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Candidates debate embattled Senator for seat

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New York State Senator Malcolm Smith, former Councilman Leroy Comrie and attorney Munir Avery met for their first debate in the race to replace the currently indicted Senator Smith for the 14th District.

Experience was a central theme of the debate. Each candidate expressed his experience as the primary qualification for him to be elected. Each claimed a different type of experience. Comrie referred to his years in the City Council. Smith focused his experience as the incumbent and Munir’s experience included his years in service to current State Assembly officials.

It was a confident Comrie that took to the audience floor of the debate for his opening statement and announced “I will be your next state Senator”. It was a refrain he has been uttering throughout the community while on the campaign trail. In the debate he touted his thirteen years of experience as a City Councilman which he said would enable him to bring parties together.

Senator Malcolm Smith also gave his opening statement from the audience floor. Following Comrie, he began by saying “I am the Senator”. The Senator stated that his experience as a thirteen year incumbent had “proven himself” in a “complex” Albany Legislature. If re-elected, he would be the fourth senior member of the Senate. Throughout the debate he reiterated his belief of a conspiracy targeting Southeast Queens for takeover by outsiders.

“Pay attention to what is going on…if you don’t know whats going on, look around,” he said.

This belief initially surfaced during his special opening statement which addressed the current case of bribery against him.

Newcomer Munir Avery held his own. He stood tall against the two titans of politics. His experience came in the form of legislative assistant to Assembly Members. His best answer was in response to a direct question from a participant. He was asked how a bill becomes a law which seemed an apparent attempt to disqualify him as inexperienced. He answered pointedly and correctly beginning with “I draft the legislation”.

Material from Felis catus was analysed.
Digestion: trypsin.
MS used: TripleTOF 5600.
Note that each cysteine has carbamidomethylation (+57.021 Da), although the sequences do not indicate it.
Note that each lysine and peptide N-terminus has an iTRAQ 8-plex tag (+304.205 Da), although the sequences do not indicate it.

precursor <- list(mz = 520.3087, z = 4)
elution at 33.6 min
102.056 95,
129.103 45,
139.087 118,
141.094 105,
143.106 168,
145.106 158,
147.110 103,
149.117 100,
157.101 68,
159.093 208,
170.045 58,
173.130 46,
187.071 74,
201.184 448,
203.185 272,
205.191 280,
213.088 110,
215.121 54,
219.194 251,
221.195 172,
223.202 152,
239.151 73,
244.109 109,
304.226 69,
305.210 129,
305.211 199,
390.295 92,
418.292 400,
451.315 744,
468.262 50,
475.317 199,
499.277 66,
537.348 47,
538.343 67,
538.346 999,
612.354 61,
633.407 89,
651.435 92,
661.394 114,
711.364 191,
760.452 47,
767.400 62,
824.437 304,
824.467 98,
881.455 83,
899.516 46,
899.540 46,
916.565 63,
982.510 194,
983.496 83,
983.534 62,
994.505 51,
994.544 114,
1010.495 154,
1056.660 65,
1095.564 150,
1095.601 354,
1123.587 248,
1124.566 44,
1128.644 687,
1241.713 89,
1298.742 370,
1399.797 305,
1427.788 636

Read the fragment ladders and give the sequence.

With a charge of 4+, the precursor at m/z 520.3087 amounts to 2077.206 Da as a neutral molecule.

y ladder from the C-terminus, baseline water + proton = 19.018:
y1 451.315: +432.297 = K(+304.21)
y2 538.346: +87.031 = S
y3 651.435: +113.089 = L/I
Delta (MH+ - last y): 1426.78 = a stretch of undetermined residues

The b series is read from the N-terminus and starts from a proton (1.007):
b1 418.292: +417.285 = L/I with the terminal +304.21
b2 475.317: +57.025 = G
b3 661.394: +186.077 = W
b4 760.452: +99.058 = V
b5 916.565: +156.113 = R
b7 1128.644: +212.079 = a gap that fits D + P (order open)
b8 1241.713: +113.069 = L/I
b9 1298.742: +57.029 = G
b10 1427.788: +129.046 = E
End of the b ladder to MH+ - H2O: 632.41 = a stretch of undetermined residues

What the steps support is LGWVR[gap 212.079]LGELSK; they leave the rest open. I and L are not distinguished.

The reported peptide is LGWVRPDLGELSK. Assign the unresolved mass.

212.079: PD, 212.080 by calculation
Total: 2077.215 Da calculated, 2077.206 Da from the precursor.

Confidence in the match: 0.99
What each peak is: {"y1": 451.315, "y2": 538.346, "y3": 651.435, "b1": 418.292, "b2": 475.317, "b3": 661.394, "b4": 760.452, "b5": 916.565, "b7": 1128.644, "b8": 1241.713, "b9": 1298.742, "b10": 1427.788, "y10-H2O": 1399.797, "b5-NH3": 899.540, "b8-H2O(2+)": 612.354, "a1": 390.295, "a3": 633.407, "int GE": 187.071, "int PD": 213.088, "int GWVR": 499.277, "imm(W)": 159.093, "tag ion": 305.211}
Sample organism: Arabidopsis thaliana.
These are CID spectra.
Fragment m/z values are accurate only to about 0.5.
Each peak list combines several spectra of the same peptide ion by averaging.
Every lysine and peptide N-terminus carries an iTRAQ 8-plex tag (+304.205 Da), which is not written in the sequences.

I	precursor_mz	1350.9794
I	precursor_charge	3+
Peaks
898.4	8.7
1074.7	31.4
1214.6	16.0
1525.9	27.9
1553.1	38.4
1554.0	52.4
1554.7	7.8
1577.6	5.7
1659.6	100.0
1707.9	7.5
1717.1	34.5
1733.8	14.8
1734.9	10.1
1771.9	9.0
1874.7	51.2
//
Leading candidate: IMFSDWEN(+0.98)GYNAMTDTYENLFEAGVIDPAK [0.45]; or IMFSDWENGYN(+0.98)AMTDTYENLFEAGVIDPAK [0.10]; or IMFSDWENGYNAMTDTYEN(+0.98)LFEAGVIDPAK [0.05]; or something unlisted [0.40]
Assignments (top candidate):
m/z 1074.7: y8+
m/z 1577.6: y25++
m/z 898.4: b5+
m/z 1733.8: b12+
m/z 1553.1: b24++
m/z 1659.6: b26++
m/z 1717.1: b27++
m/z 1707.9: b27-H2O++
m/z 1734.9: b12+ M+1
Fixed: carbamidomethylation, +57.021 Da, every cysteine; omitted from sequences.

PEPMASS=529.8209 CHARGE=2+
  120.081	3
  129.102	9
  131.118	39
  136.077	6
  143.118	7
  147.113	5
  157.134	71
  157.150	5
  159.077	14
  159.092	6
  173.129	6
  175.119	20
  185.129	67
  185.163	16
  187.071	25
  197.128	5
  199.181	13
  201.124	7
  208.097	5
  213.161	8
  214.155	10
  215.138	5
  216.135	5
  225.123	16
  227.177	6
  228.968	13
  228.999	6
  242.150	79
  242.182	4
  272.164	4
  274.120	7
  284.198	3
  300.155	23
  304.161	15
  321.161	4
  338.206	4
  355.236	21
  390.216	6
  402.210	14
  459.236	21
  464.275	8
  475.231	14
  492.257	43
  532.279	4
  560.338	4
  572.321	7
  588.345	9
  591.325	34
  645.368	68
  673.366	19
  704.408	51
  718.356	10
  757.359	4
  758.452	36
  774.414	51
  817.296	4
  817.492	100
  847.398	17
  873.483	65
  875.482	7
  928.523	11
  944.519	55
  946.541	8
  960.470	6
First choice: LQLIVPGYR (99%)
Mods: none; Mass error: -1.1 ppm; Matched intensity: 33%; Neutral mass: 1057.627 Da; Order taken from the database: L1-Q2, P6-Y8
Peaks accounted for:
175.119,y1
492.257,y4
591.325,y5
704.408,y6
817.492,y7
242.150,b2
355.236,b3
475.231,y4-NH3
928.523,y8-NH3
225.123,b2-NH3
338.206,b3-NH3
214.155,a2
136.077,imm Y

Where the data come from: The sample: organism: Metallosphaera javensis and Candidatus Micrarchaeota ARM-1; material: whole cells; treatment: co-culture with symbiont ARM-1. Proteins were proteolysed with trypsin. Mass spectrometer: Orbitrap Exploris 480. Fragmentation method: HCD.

Comrie clearly was the audience favorite. With each candidate bringing to the debate their own group of supporters, Comrie’s group was clearly the loudest. Moreover, it was a confident Comrie that showed up for the debate. In the past, the candidate had been accused of lacking the assertive posture and finesse to be a candidate of note. Gone was that era of passivity as the former Councilman spoke clearly and decisively about his past accomplishment.

For the most part, answers offered little in the way of earth shattering information. One key question fielded by all candidates was to name the key issues in the various neighborhoods that comprise Southeast Queens. Among those issues were absentee landlords in Hollis and traffic and Sanitation in Downtown Jamaica named by Comrie. Munir named child care in Hollis, utility rates in Queens Village and police mistreating children in Laurelton. Senator Smith applied his conspiracy theory to this question referring to an effort to pit neighborhood against neighborhood and inferring that the author of the question was attempting to be divisive.

“I don’t want to pit Hollis versus Springfield versus South Jamaica. We need to be one community,” he said to applause.

He spoke to allocating received monies to the entire community and not particular areas of the community. Moderator Roy Paul interjected his belief that there was no malice behind the question and that there are varying needs in the community.

The debate took place on Thursday, August 14 at Majority Baptist Church in Jamaica Queens. Several additional debates are tentatively scheduled for the upcoming weeks. The primary election is September 9.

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